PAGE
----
By Paul Kennedy
As if the current FIFA scandals weren't bad enough, they aren't the first
time soccer's house on the hills of Zurich has been awash with scandal.
The ISL scandal should have served as a warning that corruption at the highest level of the game was pervasive and
growing as big money poured into the game from increased rights fees media companies were willing to pay for events like FIFA's World Cup.
, FIFA president from 1974 to 1998, wasn't the founder of ISL -- International Sport & Leisure -- but he introduced the fancy dance that has been used to lock up power in soccer
and pocket millions of dollars for personal gain. Indeed, Havelange came to power in 1974, edging incumbent Stanley Rous
of England, 68-52, on the strength of
his support from the third world, where his promise of development support was delivered by companies like adidas and Coca-Cola whom he turned around and gave exclusive sponsorship contracts to.
ISL, started by adidas boss Horst Dassler
, entered the picture as an intermediary, buying up media and sponsorship rights from FIFA and the IOC and turning around and
selling them around the world. Dassler had been dead for many years when ISL went bankrupt in 2001. During the bankruptcy proceedings, it was discovered that tens of millions of dollars were paid to
sports officials via dozens of bank accounts in offshore tax havens. The payments were labeled as “contributions to personalities and decision-makers in world sport, and also for the new
acquisition or the extension of worldwide marketing rights." Bribes for short.
There are similarities between the two scandals.
The origins of the FIFA-ISL scandal were in
South America, where ISL paid out millions of dollars in bribes to facilitate the sale of media rights in the territories. Among those found to have taken money were Havelange, his then-son-in-law,
, the president of the Brazilian federation, and Paraguayan Nicolas Leoz
, the president of Conmebol for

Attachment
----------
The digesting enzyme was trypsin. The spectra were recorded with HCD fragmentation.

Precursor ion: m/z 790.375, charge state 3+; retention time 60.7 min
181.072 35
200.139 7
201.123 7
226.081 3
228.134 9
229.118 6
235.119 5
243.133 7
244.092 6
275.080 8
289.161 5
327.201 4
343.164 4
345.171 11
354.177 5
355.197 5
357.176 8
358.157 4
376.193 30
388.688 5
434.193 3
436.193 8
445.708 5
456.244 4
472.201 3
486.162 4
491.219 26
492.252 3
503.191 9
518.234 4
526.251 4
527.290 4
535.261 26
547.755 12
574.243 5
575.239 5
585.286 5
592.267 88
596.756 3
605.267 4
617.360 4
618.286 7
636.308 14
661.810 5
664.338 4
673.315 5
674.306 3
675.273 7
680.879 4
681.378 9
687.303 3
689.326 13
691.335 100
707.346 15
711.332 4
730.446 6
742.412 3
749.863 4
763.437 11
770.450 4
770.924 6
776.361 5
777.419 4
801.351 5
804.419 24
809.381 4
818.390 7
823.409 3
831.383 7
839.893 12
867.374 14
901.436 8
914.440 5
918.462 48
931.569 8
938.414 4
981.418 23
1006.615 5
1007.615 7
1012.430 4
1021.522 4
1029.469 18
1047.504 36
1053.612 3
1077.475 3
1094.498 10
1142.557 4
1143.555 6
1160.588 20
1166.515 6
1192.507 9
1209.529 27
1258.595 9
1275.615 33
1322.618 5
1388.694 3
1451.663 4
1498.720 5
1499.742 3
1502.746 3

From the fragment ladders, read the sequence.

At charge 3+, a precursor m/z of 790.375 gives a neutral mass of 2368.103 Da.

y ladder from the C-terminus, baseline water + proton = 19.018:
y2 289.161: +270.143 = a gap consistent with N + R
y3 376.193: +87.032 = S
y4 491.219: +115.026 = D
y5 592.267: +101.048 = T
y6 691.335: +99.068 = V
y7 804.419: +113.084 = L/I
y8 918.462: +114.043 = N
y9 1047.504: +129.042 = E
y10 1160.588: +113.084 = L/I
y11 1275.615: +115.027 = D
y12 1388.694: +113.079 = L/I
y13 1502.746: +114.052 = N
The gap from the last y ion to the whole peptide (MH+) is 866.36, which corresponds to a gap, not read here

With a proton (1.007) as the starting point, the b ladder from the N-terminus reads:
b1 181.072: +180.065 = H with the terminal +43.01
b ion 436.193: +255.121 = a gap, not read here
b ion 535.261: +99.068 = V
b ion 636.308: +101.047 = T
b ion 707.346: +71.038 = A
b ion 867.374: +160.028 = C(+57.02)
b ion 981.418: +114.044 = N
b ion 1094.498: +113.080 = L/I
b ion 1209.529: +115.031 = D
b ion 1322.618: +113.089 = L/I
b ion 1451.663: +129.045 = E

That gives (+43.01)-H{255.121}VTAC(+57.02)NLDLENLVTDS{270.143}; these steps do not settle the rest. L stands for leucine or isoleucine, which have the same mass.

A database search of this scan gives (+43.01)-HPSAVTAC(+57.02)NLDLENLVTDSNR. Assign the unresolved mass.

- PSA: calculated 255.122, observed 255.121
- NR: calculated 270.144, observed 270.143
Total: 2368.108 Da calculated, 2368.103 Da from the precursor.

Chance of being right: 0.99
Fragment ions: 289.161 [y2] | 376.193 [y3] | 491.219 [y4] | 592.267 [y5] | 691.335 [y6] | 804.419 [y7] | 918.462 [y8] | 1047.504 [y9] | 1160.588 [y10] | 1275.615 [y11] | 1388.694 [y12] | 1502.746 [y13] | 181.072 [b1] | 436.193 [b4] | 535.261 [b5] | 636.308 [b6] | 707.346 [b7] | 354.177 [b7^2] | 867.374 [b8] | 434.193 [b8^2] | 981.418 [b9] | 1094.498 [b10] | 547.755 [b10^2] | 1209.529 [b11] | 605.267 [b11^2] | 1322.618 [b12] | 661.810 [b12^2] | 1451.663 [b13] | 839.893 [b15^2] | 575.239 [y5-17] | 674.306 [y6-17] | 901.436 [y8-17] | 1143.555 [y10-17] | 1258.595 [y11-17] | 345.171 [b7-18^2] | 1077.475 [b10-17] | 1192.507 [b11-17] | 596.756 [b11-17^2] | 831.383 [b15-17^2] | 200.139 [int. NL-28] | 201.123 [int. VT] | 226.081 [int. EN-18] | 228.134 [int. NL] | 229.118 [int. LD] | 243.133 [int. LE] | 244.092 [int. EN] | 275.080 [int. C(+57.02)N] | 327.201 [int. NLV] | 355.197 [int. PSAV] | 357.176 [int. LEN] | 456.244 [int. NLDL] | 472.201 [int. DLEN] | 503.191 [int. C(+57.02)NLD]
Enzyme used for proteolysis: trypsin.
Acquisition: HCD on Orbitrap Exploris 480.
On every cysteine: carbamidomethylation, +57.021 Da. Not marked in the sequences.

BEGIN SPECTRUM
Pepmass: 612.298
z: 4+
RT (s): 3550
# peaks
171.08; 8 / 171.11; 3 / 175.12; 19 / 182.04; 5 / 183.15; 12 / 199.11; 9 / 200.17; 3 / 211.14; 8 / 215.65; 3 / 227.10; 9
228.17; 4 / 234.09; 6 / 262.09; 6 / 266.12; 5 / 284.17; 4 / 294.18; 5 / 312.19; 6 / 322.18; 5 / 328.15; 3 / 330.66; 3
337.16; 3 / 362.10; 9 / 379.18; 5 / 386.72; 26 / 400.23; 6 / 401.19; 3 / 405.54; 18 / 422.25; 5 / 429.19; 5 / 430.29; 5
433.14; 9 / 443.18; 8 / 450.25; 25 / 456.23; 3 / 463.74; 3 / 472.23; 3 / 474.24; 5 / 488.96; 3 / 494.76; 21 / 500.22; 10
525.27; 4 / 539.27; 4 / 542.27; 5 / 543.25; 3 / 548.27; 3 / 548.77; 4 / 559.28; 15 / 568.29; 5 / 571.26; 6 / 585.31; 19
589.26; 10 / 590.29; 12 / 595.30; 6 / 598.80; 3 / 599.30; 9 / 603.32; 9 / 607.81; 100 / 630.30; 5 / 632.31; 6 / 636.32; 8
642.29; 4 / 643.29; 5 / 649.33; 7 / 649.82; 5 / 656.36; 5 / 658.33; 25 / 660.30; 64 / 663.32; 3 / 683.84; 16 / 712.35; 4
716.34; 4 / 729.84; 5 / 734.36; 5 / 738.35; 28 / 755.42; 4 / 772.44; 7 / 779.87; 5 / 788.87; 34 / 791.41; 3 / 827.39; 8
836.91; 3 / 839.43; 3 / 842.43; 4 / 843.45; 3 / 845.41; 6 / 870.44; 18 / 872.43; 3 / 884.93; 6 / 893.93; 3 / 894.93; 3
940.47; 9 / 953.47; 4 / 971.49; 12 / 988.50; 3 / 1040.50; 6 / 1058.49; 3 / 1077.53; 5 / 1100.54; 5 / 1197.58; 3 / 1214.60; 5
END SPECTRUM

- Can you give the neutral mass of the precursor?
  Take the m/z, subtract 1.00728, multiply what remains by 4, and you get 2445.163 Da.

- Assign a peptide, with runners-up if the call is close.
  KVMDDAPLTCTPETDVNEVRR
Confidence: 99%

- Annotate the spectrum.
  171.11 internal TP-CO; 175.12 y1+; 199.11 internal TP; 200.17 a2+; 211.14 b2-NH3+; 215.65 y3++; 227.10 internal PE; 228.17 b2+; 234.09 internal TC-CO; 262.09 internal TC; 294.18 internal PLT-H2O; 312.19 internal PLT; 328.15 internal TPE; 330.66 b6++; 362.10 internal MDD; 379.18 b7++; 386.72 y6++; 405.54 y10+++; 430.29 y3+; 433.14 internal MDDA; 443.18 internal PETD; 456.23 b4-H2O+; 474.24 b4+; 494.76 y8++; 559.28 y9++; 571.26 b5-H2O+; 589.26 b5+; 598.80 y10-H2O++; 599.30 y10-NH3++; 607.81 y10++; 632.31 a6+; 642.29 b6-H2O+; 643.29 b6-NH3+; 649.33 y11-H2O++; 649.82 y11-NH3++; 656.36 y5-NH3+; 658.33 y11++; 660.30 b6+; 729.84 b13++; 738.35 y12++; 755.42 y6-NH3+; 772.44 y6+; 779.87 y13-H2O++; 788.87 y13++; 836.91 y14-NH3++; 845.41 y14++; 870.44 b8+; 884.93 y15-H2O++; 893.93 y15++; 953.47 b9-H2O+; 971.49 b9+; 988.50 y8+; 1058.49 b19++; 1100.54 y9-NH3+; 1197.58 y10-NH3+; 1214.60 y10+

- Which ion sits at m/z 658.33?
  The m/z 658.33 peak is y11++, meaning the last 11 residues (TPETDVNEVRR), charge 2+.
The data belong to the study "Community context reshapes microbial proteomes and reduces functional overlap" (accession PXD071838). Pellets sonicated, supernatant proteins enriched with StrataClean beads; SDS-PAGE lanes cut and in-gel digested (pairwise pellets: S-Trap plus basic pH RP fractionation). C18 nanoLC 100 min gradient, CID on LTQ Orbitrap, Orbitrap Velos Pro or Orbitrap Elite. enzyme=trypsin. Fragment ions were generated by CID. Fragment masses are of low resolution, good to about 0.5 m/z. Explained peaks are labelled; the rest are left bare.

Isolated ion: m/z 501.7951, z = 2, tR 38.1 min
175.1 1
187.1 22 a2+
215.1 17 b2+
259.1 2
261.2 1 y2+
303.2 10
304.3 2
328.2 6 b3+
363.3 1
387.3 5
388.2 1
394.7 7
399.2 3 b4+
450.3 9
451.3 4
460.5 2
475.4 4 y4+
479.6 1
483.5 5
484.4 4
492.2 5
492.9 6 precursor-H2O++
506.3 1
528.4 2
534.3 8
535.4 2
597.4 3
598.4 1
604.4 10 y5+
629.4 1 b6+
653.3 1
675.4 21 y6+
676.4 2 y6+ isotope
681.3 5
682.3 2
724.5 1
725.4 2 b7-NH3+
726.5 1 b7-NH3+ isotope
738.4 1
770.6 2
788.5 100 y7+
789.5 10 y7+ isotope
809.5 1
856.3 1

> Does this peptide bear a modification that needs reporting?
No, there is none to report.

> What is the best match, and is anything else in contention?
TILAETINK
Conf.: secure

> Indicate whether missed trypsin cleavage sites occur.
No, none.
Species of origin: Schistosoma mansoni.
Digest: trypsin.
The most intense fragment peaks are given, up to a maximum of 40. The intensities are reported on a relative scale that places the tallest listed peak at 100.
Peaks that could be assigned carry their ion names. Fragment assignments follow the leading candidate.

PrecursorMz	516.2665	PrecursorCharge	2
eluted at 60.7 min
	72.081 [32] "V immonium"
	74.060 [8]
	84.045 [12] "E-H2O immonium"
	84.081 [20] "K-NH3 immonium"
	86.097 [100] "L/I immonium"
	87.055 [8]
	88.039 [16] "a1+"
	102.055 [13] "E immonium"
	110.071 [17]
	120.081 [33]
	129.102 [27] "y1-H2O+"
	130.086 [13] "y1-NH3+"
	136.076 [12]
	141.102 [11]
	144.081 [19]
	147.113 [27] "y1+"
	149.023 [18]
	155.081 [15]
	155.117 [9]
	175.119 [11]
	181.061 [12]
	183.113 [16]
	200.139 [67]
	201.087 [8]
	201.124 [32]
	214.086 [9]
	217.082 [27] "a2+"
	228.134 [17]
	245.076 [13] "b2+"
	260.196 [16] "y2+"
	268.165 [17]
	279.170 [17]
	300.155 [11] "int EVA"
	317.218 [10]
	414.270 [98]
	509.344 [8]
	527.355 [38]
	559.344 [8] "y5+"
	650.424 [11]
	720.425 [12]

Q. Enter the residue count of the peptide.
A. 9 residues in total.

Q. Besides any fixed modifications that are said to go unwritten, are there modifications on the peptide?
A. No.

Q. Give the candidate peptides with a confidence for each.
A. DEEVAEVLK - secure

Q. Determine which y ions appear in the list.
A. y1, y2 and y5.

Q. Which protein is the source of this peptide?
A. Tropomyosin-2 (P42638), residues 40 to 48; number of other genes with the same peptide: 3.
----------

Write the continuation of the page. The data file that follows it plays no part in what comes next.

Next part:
Likewise, the center of the current FIFA scandals was in South America. Beginning in the early 1990s, Conmebol began selling the rights for regional events like the Copa
America and Copa Libertadores to Traffic. U.S. authorities charge
the same Nicolas Leoz of being a shakedown artist, demanding kickbacks
that Traffic's founder, Jose Hawilla
, gladly paid in increasing amounts through the years. Everything went along swimmingly until Hawilla flipped and pleaded
guilty, agreeing to forfeit more than $150 million.
That underlines the one big difference between the two scandals. No criminal charges were filed against Havelange, Teixeira and Leoz
because accepting bribes was not a criminal offense at the time in Switzerland. Fourteen FIFA officials and sports executives have been indicted, in addition to the four who have pleaded guilty
-- Hawilla, Chuck Blazer
and former Concacaf president Jack Warner
's two sons -- and that may be the top of the
On Monday, U.S. Attorney General Loretta E. Lynch
, who was in Zurich for an international prosecutors conference, and Switzerland Attorney
General Michael Lauber addressed the media on their
parallel investigations into soccer corruption
. "Our investigation remains active and ongoing, and has in fact expanded since May," said Lynch, referring the indictments handed down on May 27.